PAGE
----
Risk and return: application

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As shown in Risk and return: an introduction, risk is a complex topic. But when it comes to investing, risk can be summarized as follows:

Exceptions are few and far between. The example below uses historical data to demonstrate that, in general, owning stocks is riskier (has more variation in returns) than bonds. You can mitigate (reduce) this risk by diversifying your portfolio.

Variation of returns

As Figure 1 indicates, the return on bonds is less certain than the return on cash (Treasury bills), and the return on stocks is less certain than the return on bonds. Thus, bonds are considered riskier than cash, and stocks are considered riskier than bonds. However, as the risk increases, the average return also increases.

Range of Annual Returns.jpg

Figure 1. Risk vs. Return: 1928 - 2011[1]

 

Now, refer to Figure 2, which is Figure 1 but from a different perspective.

As stated in Risk and return: an introduction, uncertainty includes both gain and loss. Consideration must be given not only for the expected return (average), but also for the range of variation.

Figure 2 shows this graphically. When the return is higher than planned, a windfall is experienced. A lower return than planned is a shortfall.[note 1]

Range of Annual Returns2.jpg

Figure 2. Risk vs. Return for Three Asset Classes: 1928 - 2011[1]

Portfolio diversification

Now, combine those same assets into portfolios. Refer to Figure 3.[note 2]

The Treasury bonds and bills have been combined into a single category called "bonds." This is done intentionally, as asset classes which contain bonds and bills are commonly grouped together as fixed income.

Going from left to right, the portfolio progresses from (20% stocks / 80% bonds) to (80% stocks / 20% bonds). Similar to Figure 2, the least variation and lowest return is a portfolio which contains mostly bonds. The highest variation and highest return is a portfolio containing mostly stocks.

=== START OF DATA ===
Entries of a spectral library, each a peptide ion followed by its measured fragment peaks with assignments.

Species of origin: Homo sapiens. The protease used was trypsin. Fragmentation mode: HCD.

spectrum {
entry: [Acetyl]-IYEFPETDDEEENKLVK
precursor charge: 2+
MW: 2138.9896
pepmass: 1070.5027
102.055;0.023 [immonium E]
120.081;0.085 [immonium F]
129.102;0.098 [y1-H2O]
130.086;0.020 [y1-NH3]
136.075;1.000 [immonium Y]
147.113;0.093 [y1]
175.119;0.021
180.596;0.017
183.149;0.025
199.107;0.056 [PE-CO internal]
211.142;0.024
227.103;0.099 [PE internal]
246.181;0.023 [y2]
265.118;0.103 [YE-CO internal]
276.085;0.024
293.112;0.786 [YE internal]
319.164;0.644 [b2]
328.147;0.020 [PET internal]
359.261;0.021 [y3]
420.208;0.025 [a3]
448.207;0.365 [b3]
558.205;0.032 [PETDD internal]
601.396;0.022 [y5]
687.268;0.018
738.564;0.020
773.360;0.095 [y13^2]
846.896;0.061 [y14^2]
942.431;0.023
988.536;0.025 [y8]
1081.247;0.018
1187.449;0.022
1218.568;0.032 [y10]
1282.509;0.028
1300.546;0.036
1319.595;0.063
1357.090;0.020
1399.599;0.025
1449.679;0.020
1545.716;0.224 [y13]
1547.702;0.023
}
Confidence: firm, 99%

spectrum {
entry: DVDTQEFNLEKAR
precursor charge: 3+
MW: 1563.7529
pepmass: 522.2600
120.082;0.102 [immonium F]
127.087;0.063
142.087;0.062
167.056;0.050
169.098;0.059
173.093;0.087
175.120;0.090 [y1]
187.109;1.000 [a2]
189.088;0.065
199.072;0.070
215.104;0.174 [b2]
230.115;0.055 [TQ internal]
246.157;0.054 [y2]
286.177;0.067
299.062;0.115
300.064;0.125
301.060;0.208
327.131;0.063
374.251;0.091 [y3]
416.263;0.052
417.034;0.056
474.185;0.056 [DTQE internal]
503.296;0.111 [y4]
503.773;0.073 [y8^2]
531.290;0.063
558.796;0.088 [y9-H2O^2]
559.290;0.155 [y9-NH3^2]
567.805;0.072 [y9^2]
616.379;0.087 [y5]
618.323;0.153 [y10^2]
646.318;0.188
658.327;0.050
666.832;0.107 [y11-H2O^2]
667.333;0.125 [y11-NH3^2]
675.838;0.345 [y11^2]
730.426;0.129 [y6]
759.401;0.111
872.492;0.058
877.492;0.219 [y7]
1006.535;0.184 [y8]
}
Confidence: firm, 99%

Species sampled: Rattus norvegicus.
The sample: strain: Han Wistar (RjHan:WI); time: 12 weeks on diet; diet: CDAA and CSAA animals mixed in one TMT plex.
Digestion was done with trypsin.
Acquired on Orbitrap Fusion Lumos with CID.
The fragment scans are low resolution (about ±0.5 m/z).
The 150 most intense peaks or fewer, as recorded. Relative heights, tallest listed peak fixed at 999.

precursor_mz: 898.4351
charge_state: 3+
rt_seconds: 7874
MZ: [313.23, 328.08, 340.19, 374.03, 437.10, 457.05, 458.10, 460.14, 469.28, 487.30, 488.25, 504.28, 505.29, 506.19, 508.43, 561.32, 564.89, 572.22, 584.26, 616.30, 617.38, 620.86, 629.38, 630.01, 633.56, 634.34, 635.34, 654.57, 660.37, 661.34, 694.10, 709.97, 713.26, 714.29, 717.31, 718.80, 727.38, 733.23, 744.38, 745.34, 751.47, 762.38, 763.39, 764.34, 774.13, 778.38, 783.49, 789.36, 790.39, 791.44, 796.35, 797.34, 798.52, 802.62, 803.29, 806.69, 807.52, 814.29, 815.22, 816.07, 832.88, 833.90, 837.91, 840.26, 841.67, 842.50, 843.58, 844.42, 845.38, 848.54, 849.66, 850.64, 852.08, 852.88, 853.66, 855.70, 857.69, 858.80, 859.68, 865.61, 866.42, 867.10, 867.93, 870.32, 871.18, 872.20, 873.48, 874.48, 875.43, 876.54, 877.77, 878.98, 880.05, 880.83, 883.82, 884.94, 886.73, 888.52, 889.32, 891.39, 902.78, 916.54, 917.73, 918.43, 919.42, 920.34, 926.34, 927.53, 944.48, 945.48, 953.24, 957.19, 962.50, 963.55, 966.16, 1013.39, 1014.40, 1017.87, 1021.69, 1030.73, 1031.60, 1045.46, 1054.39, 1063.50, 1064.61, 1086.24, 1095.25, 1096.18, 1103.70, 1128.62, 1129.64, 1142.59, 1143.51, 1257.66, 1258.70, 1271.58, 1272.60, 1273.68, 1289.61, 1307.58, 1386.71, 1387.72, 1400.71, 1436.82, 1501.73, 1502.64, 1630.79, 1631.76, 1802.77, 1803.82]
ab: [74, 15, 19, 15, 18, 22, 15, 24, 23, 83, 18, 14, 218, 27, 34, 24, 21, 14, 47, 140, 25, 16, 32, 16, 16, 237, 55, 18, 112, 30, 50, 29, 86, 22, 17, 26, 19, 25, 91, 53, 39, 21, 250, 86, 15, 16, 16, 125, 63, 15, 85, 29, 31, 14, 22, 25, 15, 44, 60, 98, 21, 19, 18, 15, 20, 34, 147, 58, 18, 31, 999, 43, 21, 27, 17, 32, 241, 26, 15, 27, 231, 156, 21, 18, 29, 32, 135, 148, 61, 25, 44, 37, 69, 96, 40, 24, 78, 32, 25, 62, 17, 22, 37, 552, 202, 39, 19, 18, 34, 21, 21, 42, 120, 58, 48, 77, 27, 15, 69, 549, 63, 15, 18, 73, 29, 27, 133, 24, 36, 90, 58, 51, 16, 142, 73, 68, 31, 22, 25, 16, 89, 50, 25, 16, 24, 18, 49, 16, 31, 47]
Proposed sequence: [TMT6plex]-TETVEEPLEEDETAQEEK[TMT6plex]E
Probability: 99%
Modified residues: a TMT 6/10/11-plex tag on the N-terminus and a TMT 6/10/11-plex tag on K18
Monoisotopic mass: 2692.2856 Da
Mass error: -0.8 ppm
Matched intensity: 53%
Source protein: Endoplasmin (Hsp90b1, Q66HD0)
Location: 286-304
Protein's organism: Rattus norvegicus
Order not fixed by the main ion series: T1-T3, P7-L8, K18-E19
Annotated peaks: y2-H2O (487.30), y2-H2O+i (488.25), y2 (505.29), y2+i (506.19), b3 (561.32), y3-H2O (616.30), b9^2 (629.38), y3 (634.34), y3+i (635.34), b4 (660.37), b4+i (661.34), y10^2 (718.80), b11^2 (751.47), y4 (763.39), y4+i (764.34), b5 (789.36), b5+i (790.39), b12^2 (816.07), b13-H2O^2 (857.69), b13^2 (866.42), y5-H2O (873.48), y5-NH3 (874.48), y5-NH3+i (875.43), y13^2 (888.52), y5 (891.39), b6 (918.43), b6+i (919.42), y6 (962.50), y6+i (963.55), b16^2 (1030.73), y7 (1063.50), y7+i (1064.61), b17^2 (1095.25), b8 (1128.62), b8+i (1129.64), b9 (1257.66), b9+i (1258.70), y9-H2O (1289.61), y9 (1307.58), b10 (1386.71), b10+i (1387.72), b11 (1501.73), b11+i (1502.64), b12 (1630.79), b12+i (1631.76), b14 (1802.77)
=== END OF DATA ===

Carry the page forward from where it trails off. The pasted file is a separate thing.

Range of Annual Returns3.jpg

Figure 3. Risk vs. Return for Various Portfolios: 1928 - 2011[1]

This demonstrates that one can reduce their portfolio risk by adding bonds, but may result in a lower return. Alternatively, one can increase their return by adding stocks, at an increased risk of loss.

Notes

  1. Shortfall risk is normally associated with long-term returns and defined in Risk and return: an introduction. Windfall is not a defined risk, but is used to describe an unexpected increase (a "surprise" event).
  2. Table 1 shows the portfolio breakdown. The file used to create this table and all the figures in this article can be downloaded from Google Docs: Risk - Historical Performance of Bonds and Stocks.xlsx
    Table 1. 1928 - 2011 Portfolio Returns and Risk (Hypothetical)
    Portfolio
    Allocation
    Stocks 20% 30% 40% 50% 60% 70% 80%
    T.Bills 20% 15% 10% 5% 5% 5% 5%
    T.Bonds 60% 55% 50% 45% 35% 25% 15%
    Expected Return: 6% 7% 8% 8% 9% 9% 10%
    • US stock returns include dividends.
    • Three month US Treasury bills
    • 10-year US Treasury constant maturity bonds

    The Excel file contains additional metrics, including the use of Value at risk to determine the length of the shortfall arrows.

  3. It is an effect of this specific hypothetical portfolio held for 83 years; one which cannot be reproduced in the real world.

See also

References

External links

Bibliography